Prior to Jeff Sessions’ departure in 2017, it had been 30+ years since the last time the chamber did not contain at least one state delegation whose members had served two decades together.
Doug Jones’ victory last month brings the total of senators elected to the chamber with a plurality of the vote to 14 – tied for the most in 95+ years.
Doug Jones’ victory marks just the sixth time out of 56 attempts that an eight-election partisan U.S. Senate winning streak has come to an end during the direct election era.
Ten of the state’s 41 men and women who were sworn into the chamber served less than one year.
Thirty-one of 175 specials conducted since 1913 have been held outside of November with just 22 during odd-numbered years.
Only one region of the country is regularly seeing both parties win U.S. Senate seats in the vast majority of its states.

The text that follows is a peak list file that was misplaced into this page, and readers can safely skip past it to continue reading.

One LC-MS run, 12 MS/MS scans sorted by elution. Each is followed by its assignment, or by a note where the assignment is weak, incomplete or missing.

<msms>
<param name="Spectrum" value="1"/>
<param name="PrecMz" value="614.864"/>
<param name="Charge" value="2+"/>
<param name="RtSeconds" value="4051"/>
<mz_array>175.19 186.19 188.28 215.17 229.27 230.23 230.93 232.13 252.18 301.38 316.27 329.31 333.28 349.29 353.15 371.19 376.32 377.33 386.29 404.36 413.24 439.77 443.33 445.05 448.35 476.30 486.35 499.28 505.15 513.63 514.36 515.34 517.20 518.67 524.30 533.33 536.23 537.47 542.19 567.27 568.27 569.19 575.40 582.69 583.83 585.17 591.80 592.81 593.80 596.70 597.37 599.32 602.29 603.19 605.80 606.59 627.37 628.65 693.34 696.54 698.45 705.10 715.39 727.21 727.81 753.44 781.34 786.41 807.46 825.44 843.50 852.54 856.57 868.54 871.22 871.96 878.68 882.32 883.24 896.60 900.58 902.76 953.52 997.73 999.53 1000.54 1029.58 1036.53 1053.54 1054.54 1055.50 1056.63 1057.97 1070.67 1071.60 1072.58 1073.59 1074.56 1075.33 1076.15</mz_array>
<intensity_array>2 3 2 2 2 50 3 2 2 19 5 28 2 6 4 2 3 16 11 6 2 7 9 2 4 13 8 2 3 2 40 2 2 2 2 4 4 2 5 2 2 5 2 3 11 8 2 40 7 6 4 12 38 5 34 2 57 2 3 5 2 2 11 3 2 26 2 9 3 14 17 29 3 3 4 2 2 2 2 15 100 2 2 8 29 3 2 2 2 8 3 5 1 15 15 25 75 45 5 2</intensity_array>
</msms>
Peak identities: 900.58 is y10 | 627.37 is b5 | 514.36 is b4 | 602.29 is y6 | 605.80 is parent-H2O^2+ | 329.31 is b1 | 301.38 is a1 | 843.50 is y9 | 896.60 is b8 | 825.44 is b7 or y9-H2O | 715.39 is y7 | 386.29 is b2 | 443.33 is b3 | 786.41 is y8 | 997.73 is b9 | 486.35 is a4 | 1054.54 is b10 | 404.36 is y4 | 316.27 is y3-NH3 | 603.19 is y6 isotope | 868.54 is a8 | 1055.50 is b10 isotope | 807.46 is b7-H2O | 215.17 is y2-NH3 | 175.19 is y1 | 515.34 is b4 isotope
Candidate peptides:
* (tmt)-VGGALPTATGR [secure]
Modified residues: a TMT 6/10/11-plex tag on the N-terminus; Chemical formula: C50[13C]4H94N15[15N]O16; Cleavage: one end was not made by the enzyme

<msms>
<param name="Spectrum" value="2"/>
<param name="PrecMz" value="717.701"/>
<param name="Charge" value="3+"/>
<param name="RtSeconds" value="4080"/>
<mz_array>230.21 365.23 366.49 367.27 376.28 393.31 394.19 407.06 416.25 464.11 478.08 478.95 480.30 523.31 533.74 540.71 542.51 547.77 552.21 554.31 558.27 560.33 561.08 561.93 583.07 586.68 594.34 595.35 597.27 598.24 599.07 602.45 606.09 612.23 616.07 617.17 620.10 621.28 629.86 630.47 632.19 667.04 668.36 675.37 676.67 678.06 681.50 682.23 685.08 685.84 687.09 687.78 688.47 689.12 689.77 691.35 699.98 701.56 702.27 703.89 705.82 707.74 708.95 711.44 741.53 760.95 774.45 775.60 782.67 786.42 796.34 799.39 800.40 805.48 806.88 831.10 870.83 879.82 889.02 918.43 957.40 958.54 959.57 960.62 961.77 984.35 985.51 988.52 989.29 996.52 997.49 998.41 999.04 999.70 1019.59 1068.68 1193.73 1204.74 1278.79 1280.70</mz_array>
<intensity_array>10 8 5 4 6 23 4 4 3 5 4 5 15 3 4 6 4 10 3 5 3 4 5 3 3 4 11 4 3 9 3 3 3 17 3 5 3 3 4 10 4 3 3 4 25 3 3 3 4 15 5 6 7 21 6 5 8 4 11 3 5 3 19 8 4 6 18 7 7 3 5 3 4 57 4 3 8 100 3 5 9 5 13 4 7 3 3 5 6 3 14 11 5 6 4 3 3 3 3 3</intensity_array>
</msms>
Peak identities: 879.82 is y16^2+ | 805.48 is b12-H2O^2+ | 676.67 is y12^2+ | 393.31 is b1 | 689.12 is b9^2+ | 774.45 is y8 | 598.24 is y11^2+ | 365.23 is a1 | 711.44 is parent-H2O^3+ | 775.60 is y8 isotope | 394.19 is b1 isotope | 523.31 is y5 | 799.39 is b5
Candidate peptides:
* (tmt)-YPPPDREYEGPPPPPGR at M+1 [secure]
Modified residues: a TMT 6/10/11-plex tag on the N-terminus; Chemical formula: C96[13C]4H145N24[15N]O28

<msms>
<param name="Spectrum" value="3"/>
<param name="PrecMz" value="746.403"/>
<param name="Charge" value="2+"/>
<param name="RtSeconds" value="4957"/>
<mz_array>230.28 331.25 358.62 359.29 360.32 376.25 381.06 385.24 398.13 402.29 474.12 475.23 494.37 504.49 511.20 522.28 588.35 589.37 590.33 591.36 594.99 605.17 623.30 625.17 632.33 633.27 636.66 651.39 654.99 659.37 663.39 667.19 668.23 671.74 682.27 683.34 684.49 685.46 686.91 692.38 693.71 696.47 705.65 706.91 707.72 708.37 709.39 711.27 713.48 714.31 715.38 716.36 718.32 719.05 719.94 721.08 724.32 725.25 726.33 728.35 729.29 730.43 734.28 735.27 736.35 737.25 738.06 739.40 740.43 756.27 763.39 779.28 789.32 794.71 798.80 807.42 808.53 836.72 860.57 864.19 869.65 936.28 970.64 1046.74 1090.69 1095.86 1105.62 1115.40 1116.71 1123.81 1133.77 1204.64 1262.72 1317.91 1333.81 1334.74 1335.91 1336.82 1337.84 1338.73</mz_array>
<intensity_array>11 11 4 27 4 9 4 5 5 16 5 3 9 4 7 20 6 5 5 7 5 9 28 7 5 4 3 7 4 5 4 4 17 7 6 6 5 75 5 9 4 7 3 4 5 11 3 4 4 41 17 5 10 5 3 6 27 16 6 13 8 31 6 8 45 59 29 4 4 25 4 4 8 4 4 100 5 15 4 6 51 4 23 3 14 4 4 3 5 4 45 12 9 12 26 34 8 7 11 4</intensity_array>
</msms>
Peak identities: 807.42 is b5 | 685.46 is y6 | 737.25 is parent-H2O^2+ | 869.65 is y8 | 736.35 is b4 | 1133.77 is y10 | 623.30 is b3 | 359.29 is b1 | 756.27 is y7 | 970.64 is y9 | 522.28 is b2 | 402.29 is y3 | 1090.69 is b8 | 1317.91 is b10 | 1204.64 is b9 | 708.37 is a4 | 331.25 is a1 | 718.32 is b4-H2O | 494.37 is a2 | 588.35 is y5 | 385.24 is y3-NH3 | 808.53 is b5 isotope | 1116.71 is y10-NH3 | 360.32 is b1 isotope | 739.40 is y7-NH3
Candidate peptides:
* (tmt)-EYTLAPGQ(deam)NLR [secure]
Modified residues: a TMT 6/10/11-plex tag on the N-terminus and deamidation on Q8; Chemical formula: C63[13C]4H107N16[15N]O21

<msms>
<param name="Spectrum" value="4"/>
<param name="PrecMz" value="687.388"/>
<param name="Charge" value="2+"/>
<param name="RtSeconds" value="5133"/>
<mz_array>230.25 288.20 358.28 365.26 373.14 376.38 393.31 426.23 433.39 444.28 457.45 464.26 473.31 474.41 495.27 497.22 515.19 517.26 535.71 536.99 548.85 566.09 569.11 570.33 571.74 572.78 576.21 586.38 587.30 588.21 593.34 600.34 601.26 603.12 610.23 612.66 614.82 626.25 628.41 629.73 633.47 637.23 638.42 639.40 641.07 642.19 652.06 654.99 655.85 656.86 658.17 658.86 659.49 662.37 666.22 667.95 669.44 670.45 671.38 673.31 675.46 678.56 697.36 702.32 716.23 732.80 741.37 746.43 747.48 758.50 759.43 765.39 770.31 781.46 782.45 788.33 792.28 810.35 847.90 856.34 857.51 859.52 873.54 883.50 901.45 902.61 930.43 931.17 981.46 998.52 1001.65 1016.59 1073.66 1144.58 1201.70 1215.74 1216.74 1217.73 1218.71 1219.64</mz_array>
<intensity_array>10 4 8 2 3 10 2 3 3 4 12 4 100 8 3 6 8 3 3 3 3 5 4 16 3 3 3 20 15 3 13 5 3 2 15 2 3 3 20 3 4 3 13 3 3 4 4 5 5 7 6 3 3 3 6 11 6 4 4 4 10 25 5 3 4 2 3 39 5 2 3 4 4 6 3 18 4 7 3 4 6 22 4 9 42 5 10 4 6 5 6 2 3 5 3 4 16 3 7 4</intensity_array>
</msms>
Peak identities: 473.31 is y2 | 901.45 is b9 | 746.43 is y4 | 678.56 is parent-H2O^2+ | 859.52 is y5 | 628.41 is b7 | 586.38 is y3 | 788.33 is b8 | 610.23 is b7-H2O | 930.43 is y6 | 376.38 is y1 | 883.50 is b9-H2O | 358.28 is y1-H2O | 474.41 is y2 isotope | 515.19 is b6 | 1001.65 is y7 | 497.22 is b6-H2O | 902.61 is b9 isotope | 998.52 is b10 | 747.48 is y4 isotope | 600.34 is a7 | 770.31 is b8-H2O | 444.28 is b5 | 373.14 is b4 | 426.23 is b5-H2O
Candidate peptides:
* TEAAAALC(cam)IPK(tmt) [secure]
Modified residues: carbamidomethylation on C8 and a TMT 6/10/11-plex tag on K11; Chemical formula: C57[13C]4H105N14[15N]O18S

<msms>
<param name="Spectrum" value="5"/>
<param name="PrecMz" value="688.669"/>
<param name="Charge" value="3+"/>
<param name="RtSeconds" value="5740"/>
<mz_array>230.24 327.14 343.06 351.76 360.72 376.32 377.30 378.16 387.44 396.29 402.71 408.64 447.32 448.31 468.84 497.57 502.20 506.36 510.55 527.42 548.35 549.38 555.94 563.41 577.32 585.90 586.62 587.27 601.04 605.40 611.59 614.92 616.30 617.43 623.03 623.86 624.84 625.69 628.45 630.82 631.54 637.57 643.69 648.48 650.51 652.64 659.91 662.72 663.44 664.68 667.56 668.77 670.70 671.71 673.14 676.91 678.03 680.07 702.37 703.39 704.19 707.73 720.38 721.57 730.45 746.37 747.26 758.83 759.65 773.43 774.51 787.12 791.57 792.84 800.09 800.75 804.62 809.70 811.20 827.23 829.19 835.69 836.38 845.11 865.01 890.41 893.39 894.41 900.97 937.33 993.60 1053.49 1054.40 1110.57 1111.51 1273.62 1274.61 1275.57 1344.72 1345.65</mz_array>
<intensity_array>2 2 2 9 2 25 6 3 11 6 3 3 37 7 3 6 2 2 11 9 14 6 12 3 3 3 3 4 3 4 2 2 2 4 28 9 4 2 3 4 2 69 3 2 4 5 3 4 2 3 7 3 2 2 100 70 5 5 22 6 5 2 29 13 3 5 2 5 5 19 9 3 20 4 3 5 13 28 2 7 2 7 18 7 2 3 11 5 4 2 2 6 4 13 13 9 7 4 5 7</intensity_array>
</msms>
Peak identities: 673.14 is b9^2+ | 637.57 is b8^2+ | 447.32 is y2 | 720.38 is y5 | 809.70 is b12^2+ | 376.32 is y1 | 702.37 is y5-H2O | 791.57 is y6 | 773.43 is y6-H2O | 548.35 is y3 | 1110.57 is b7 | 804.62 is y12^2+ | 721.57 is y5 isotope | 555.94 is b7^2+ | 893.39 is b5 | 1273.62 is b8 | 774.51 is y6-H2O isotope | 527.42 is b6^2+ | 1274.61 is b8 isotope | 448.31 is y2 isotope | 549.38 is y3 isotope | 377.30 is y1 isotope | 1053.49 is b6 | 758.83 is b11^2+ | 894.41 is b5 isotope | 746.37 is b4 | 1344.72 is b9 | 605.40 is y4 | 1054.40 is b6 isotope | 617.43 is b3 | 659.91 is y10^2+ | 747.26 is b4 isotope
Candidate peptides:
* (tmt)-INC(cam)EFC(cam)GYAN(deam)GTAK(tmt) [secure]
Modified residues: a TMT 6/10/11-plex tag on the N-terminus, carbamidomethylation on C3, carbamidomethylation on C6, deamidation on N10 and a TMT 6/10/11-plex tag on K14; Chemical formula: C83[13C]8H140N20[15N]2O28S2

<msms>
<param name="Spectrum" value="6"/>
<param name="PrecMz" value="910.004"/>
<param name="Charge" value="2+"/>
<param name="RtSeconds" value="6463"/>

The Yellowhammer State is tied with Kansas for the fewest years of sending lawmakers to the Senate from different political parties over the last century.
Only five of 55 U.S. Senate partisan winning streaks of eight in a row have been halted in the subsequent contest during direct election era.
No appointed US Senator has ever won a primary runoff and only two incumbents who placed second in the initial primary have done so.
Record partisan winning streaks in races for governor can be extended, broken, or tied in 15 states holding elections in 2018.